only because it portended the successful application of x-ray diffraction forsolving enzyme structures, but also because a detailed analysis allowed Sumnerto show unequivocally that the crystals were composed of protein and thattheir dissolution in solvent led to enzymatic activity. These observations werevery important to the development of the science of enzymology because theyfirmly established the protein composition of enzymes, a view that had notbeen widely accepted by Sumner's contemporaries.
Sumner's crystallization of urease opened a floodgate and was quickly followed by reports of numerous other enzyme crystals. Within 20 years ofSumner's first paper more than 130 enzyme crystals had been documented. Itwas not, however, until the late 1950s that protein structures began to besolved through x-ray crystallography. In 1957 Kendrew became the first todeduce from x-ray diffraction the entire three-dimensional structure of aprotein, myoglobin. Soon after, the crystal structures of many proteins,including enzymes, were solved by these methods. Today, the structural insights gained from x-ray crystallography and multidimensional NMR studiesare commonly used to elucidate the mechanistic details of enzyme catalysis,and to design new ligands (substrate and inhibitor molecules) to bind atspecific sites within the enzyme molecule.
The deduction of three-dimensional structures from x-ray diffraction or NMR methods depends on knowledge of the arrangement of amino acidsalong the polypeptide chain of the protein; this arrangement is known as theamino acid sequence. To determine the amino acid sequence of a protein, thecomponent amino acids must be hydrolyzed in a sequential fashion from thepolypeptide chain and identified by chemical or chromatographic analysis.
Edman and coworkers developed a method for the sequential hydrolysis ofamino acids from the N-terminus of a polypeptide chain. In 1957 Sangerreported the first complete amino acid sequence of a protein, the hormoneinsulin, utilizing the chemistry developed by Edman. In 1963 the first aminoacid sequence of an enzyme, ribonuclease, was reported.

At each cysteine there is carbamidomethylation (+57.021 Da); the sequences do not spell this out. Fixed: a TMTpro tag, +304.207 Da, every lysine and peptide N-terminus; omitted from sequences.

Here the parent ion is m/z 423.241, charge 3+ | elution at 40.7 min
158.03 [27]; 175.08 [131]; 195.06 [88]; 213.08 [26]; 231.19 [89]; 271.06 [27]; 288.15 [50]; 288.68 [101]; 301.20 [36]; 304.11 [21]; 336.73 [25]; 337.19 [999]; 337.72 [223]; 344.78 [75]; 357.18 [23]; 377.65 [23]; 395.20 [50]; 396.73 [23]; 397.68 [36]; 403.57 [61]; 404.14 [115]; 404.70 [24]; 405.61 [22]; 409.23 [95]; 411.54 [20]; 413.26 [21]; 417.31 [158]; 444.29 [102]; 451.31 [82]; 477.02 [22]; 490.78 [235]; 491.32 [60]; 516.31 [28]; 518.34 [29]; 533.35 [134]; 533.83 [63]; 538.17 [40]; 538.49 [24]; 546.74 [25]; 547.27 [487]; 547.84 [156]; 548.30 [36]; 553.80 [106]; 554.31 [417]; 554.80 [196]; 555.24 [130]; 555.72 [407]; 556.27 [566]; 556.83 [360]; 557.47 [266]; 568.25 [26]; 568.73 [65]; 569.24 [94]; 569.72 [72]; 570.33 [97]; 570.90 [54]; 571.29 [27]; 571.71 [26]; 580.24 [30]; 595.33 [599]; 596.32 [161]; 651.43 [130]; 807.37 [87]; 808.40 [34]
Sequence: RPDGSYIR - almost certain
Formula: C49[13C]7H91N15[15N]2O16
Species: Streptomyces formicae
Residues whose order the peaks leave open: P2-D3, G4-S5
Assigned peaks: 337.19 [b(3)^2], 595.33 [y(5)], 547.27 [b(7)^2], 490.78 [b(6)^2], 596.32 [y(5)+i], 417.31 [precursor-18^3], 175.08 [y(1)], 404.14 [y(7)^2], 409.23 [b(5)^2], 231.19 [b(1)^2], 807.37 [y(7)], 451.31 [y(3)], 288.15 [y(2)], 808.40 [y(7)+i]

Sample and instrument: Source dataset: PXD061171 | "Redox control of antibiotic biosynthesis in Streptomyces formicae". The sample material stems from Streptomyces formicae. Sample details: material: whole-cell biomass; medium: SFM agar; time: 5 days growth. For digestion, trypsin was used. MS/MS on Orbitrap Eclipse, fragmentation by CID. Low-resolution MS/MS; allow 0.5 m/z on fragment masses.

Fundamental questions still remain regarding the detailed mechanisms ofenzyme activity and its relationship to enzyme structure. The two mostpowerful tools that have been brought to bear on these questions in moderntimes are the continued development and use of biophysical probes of proteinstructure, and the application of molecular biological methods to enzymology.
X-ray crystallography continues to be used routinely to solve the structures ofenzymes and of enzymeligand complexes. In addition, new NMR methodsand magnetization transfer methods make possible the assessment of thethree-dimensional structures of small enzymes in solution, and the structure ofligands bound to enzymes, respectively.
The application of Laue diffraction with synchrotron radiation sources holds the promise of allowing scientists to determine the structures of reactionintermediates during enzyme turnover, hence to develop detailed pictures of theindividual steps in enzyme catalysis. Other biophysical methods, such asoptical (e.g., circular dichroism, UVvisible, fluorescence) and vibrational (e.g.,infrared, Raman) spectroscopies, have likewise been applied to questions ofenzyme structure and reactivity in solution. Technical advances in many ofthese spectroscopic methods have made them extremely powerful and access-ible tools for the enzymologist. Furthermore, the tools of molecular biologyhave allowed scientists to clone and express enzymes in foreign host organismswith great efficiency. Enzymes that had never before been isolated have beenidentified and characterized by molecular cloning. Overexpression of enzymesin prokaryotic hosts has allowed the purification and characterization ofenzymes that are available only in minute amounts from their natural sources.